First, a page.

Here are the five places you must stop on your trip across Quebec:
You’ve been behind the wheel, staring at pavement and trying not to lose at punch buggy. Perhaps it’s time to take a break? Step out of that hot car, my friend. Well, after you put it in park. Make a stop at Parc Omega, a year-round nature centre full of moose, bison, and bears. Here, you can stretch your legs while hiking various trails, and get a few Instagram shots of you sport-ing in nature. And guess what? If feeding a deer in the wild is on your bucket list (and really, why wouldn’t it be?), you can do so here. Just don’t feed the wild boars. Because, well, you know. Wild boars.
Next leg: 130 km (1 h, 30 minutes)
You know its name, you’ve seen the photos, and now it’s time to understand why Tony Bennett should have left his heart in Montreal instead of San Francisco. What’s not to love? Take a bite out of life when you walk into Fairmount Bagel. New York can stop bragging about its breads, because Fairmount Bagel’s got it covered. These bad boys are extra sweet with a slight crunch, and are hand-rolled every morning. Grocery store brands will never, ever compare again. Need to walk off the calories? Venture into the Biodome. Home to four different ecosystems, the nature exhibit showcases over 500 plants and 4,500 animals—including penguins, piranhas, and porcupines. No need to worry if your feet are barking at the end of the day; there are tons of hotels in Montreal near the Biodome if you need to make it an early night. Or, if you want to be closer to the crisp mountain air, book a spot at a Mont-Tremblant hotel, close to the trails. And if you have a bit of time before you hit the road again, mosey on over to popular sites like Montreal Tower, Montreal Museum of History and Archaeology, or Smoke Meat Pete to grab a smoked meat sandwich for the road.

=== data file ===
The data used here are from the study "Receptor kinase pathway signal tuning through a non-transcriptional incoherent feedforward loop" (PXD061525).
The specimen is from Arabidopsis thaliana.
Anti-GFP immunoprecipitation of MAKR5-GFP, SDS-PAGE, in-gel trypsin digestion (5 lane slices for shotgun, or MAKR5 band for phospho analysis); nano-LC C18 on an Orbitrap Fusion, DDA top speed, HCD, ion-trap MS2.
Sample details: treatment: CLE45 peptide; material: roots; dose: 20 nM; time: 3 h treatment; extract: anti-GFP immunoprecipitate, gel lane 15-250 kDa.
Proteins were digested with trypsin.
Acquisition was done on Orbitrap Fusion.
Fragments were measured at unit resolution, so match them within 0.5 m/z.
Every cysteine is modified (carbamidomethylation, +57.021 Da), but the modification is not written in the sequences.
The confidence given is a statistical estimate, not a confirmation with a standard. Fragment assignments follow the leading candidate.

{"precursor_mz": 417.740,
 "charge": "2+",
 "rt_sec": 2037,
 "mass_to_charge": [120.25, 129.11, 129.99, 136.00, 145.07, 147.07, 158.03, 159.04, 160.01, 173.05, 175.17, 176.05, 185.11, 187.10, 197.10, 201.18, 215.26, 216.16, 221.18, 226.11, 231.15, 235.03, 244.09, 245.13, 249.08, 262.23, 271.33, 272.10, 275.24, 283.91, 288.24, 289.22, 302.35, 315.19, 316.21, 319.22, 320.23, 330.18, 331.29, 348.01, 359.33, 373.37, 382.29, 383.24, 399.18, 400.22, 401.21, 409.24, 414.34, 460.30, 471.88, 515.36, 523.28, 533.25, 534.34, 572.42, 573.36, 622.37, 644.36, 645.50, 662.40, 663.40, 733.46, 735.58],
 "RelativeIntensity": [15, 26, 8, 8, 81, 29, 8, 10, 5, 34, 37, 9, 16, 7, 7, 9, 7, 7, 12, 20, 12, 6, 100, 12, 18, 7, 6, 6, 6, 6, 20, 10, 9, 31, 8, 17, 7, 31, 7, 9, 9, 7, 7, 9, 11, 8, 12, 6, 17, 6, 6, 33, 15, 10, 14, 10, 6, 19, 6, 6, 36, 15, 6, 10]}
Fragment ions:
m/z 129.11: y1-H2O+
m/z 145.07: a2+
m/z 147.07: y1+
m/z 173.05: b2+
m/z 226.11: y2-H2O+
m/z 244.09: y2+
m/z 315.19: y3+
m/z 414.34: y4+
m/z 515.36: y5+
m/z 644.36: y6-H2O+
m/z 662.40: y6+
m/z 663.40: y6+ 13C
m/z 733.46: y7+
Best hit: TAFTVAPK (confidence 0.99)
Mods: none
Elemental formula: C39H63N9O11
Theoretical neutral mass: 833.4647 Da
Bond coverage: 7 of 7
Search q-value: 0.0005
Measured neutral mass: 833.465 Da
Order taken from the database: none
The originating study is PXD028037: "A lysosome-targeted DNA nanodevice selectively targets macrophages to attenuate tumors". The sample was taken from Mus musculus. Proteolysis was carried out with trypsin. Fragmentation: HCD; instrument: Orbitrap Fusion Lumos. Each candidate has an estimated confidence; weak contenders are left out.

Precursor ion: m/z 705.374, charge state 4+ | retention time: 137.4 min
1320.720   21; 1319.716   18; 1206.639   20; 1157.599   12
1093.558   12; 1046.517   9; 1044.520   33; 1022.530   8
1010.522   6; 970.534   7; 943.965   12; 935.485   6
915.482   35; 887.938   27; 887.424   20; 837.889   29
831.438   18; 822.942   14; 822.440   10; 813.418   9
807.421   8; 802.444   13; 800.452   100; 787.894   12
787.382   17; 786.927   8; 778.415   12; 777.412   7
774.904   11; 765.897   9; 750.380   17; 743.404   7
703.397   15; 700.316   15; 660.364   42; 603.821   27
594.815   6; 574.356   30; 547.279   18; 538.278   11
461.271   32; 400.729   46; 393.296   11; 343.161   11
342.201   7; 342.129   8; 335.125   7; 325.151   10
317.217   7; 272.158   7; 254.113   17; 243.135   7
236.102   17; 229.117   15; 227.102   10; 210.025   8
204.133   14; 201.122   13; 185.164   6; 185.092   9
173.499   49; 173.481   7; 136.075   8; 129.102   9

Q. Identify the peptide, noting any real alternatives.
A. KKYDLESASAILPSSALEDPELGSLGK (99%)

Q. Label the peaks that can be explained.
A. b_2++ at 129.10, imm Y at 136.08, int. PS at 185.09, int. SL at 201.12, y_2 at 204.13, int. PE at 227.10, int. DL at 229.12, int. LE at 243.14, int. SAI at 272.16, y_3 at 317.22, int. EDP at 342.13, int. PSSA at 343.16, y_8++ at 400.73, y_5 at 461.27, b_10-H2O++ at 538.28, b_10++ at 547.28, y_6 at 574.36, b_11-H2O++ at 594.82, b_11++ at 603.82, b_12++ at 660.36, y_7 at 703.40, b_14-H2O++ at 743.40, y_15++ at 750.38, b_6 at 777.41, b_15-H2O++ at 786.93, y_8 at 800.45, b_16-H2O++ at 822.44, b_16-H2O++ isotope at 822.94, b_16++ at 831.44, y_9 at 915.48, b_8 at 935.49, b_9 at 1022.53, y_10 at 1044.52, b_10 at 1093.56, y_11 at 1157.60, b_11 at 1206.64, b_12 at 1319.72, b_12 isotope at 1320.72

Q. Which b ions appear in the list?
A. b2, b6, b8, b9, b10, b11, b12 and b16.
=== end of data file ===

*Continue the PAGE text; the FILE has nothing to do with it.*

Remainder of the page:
Next leg: 108 km (1 h, 15 minutes)
Canadians have a reputation of being peaceful—unless you start talking about the best poutine in the country. You might want to keep some of those opinions to yourself in Drummondville and just stuff your face instead, because this town is one of the purported birthplaces of poutine. In fact, if you’re cruising into town in August, you can join the Poutine Festival (also known as Festival de la Poutine de Drummondville, for you Francophones). All the gravy. All the cheese curds. All yours, friend. We know it’s tempting to fall into a poutine coma and call it a day, but if you want to try to burn some of it off, go ahead and mill about Village Quebecois d’Antan, a recreated 18th-century village, or hike through the ethereal Drummond Forest for bird-watching.
Next leg: 69 km (1 h)
We hope you remembered a phone charger on your road trip through Quebec, because your camera is going to have a field day in Trios-Rivieres. Explore historical sites such as Cathedral of the Assumption; its 125 stained glass windows, done in Westminster style, make it one of the most beautiful cathedrals in the country. Or walk into Maison Rocheleau, which was built in 1742 and displays artefacts of local history. And if you have some extra time, make a stop at Bistro Brasserie Les Soeurs Grises, where you can down home-brewed beer inside the vault of an old bank. With nine beers on tap, a list of imported wines, and an onsite smokehouse, something tells us you’re going to have more fun in Trois-Rivieres than those bankers did…
Next leg: 130 km (1 h, 30 min)
You might find yourself doing your best Carrie Bradshaw impression as you say “Hello, lover” to Quebec City. Regarded as one of the most romantic cities in the world, you’re going to want to park the car and see what makes this place so special. With cobblestone streets, old-fashioned street lights, and little cafes promising lattes that excite the bloodstream, Quebec City is unlike anywhere else in the world. Oh, what’s that familiar-looking site you spot while exploring? That’s the Fairmont Le Chateau Frontenac, of course. Known for its castle-like architecture, it rivals Kim Kardashian as one of the most-photographed attractions in the world. Speaking of beauty, take some time to visit Quartier Petit Champlain. The old world stone buildings house art galleries, jewellery shops, and pubs that serve wine so good you’ll forget the day of the week.
Total drive time: 2,631 km (29 h, 20 min)
Once you’ve sobered up from your mini wine fest, it’s time to bid Quebec adieu and get ready for the next leg of your trip. You’ve got the Maritimes waiting for you just beyond the bend!